This was hell then;
it wasn’t anything to worry about:
it was just his own familiar room.
The Beginning: Hale knew, before he had been in Brighton three hours, that they meant to murder him.
Graham Greene’s novel from 1938 is nothing short of a masterpiece. It’s a classic gangster story: the mob murders a rival and all hell breaks loose. “Blood will have Blood” was true in Shakespeare’s 1606 and it’s still true in Greene’s 1938:
He was like a child with haemophilia: every contact drew blood.
But Greene takes it further than that. Brighton Rock is far from just a gangster story, it’s a psychological masterpiece. As the story progresses, we enter the mind of the 17-year-old mob leader, Pinkie, a psychopathic murderer who takes unlimited advantage of Rose, an unfortunate piece in the murder-puzzle. Greene’s brilliancy shines here: We hate Pinkie, not just because he’s a murderer who tricks the young impressionable Rose into thinking he loves her, but also because of the degrading and cruel way he treats her. He hates her because of what she represents and he can’t hide his hatred even as he’s courting her. But still we sympathise with Pinkie as we gradually get to know his background:
I’ll tell you what life is. It’s gaol, it’s not knowing where to get some money. Worms and cataract, cancer. You hear ‘em shrieking from the upper windows- children being born. It’s dying slowly.
He’s the classic portrait of a weak character with a rough background growing up hard and evil, murdering as many as it takes to escape his depressing past. Being “forced” to court Rose who reminds him of everything he’s tried to escape and pushes him over the edge, makes him even more desperate and afraid.
Rose is the strangest character! She seems sweet, naive and kind-hearted. But as Pinkie is willing to do whatever it takes to escape his past, Rose is willing to do anything for love – even to cover up a murder. I loved the character Ida, a strong woman with a loud laugh who sees it as her duty to serve justice and solve the case, even if the police don’t care two hoots. I love this quote where she tries to talk some sense into Rose:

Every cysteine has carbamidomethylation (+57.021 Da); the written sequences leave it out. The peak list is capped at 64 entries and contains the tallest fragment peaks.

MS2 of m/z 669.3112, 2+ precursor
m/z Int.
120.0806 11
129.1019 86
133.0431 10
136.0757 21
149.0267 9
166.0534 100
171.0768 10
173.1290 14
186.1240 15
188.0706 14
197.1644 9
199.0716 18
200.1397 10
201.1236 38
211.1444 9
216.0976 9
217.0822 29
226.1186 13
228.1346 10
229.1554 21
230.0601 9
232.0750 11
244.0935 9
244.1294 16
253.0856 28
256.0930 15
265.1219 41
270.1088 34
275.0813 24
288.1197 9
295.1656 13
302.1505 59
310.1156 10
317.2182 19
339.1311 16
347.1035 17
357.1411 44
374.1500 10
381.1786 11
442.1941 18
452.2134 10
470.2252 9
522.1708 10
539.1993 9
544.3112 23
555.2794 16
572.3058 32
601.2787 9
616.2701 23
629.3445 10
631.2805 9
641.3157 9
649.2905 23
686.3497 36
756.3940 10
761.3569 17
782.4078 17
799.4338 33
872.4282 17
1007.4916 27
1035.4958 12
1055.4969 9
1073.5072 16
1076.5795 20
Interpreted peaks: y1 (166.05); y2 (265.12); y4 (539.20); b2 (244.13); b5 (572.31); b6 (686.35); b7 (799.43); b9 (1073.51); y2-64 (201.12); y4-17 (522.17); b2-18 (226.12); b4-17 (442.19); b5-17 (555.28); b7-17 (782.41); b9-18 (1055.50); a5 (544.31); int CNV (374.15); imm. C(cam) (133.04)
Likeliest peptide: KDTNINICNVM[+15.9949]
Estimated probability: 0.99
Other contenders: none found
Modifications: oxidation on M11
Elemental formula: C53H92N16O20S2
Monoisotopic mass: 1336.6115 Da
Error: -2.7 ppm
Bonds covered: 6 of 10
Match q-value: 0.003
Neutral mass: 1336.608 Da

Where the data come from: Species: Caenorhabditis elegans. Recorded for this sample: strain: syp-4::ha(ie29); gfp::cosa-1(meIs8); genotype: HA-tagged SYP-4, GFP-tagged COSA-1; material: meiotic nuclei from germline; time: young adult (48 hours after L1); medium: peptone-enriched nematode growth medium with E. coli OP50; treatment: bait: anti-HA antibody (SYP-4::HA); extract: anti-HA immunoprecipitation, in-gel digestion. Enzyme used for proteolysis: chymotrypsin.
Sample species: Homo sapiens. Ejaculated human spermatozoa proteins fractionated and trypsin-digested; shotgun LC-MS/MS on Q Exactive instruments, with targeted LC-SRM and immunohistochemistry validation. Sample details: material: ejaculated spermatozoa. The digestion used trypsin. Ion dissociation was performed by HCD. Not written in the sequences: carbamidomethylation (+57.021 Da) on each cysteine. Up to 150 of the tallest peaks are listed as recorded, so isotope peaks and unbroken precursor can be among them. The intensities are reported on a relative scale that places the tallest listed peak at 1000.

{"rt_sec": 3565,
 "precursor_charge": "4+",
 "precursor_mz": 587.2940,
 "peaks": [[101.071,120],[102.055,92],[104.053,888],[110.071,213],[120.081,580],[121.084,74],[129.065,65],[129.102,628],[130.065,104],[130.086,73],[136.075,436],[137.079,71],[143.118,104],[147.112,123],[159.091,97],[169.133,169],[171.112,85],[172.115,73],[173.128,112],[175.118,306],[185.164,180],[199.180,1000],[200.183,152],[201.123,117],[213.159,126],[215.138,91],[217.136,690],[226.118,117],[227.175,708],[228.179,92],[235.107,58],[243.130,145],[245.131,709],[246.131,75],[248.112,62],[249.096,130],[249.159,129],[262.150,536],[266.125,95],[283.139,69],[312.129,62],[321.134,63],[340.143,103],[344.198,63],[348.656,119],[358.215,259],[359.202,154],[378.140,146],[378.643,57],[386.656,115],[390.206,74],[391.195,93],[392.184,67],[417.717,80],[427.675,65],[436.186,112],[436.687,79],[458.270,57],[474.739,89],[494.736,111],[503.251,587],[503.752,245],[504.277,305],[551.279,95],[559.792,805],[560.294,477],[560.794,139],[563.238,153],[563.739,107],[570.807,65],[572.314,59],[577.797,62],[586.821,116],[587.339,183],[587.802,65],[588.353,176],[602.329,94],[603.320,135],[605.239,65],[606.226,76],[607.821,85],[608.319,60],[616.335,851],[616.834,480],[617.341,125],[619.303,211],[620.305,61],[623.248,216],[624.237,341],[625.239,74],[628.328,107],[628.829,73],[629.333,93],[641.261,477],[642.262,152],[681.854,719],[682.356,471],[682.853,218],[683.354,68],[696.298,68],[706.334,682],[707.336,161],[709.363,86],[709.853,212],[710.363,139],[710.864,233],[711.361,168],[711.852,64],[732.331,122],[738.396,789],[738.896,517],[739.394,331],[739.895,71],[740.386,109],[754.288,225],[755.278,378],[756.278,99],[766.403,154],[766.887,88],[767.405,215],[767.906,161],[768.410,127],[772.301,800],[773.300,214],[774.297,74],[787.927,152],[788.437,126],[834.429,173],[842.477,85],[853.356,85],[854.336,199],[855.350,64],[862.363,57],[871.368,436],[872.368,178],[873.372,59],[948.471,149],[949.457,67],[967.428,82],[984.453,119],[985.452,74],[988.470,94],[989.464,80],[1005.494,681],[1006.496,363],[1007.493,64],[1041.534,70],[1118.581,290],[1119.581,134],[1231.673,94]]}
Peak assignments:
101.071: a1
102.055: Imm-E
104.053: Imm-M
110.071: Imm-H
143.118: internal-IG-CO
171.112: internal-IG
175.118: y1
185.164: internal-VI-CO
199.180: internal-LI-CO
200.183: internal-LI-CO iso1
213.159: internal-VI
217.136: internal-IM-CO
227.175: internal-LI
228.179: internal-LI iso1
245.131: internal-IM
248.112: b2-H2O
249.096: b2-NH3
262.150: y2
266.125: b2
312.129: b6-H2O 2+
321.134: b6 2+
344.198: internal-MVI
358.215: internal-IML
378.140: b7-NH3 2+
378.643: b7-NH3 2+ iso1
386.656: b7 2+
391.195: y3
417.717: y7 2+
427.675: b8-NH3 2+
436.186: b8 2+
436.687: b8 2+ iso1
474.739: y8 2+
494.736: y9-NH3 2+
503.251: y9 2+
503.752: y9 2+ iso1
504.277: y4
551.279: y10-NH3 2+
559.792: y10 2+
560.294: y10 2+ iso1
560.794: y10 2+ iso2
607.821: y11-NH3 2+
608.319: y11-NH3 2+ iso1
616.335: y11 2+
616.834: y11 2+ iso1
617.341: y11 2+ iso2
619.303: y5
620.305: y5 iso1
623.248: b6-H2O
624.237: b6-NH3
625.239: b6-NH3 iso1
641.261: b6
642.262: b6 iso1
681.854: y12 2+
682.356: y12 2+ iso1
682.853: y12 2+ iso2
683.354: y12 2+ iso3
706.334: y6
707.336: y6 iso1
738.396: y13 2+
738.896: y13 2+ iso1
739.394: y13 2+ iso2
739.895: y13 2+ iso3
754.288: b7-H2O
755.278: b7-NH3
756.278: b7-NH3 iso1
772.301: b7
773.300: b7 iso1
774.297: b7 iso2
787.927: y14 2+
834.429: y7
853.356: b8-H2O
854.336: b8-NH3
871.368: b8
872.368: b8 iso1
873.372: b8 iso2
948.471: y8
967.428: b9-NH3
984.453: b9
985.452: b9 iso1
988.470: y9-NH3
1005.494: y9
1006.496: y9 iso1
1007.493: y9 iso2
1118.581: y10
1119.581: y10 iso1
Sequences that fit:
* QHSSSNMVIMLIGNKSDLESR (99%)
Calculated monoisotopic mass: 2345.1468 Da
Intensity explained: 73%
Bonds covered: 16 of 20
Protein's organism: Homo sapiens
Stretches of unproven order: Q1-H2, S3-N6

I know one thing you don’t. I know the difference between Right and Wrong. They didn’t teach you that at school.’
Rose didn’t answer; the woman was quite right: the two words meant nothing to her. Their taste was extinguished by stronger foods–Good and Evil.
Ida is the only character in the novel who’s got a sense morality and who stays true to her beliefs, and yet she’s the only one who’s not religious: Both Pinkie and Rose are frustrated, unhappy Catholic sinners.
I went to see the movie (the one from 1949) at Cinemateket with my dad. My expectations were high, as Graham Greene wrote the screenplay himself. It started off very well: The atmosphere of Brighton was perfectly captured, and the casting of Pinkie (Richard Attenborough) and Rose (Hermione Baddeley) couldn’t have been better.
Asides from the atmosphere and the casting, the movie failed somehow. It did nothing but retell the story superficially. The true brilliancy of the novel never came through in the movie. The problem is that much of the story in the novel is Pinkie’s inner struggles. I had hoped that Graham Greene would somehow translate this into dialogue or voice-over in some brilliant way. I understand and respect that you have to kill some darlings when turning a book into a movie, but some of the decisions they made were just weird. Instead of portraying Pinkie in greater nuances, they wasted the time on minor, uninteresting characters.
There was one thing I really liked about the movie, though: They changed the end – and made it even better than the one in the book! (at least that’s what I think) I won’t say what they did as it would spoil the experience, but I can say it has to do with a record recording!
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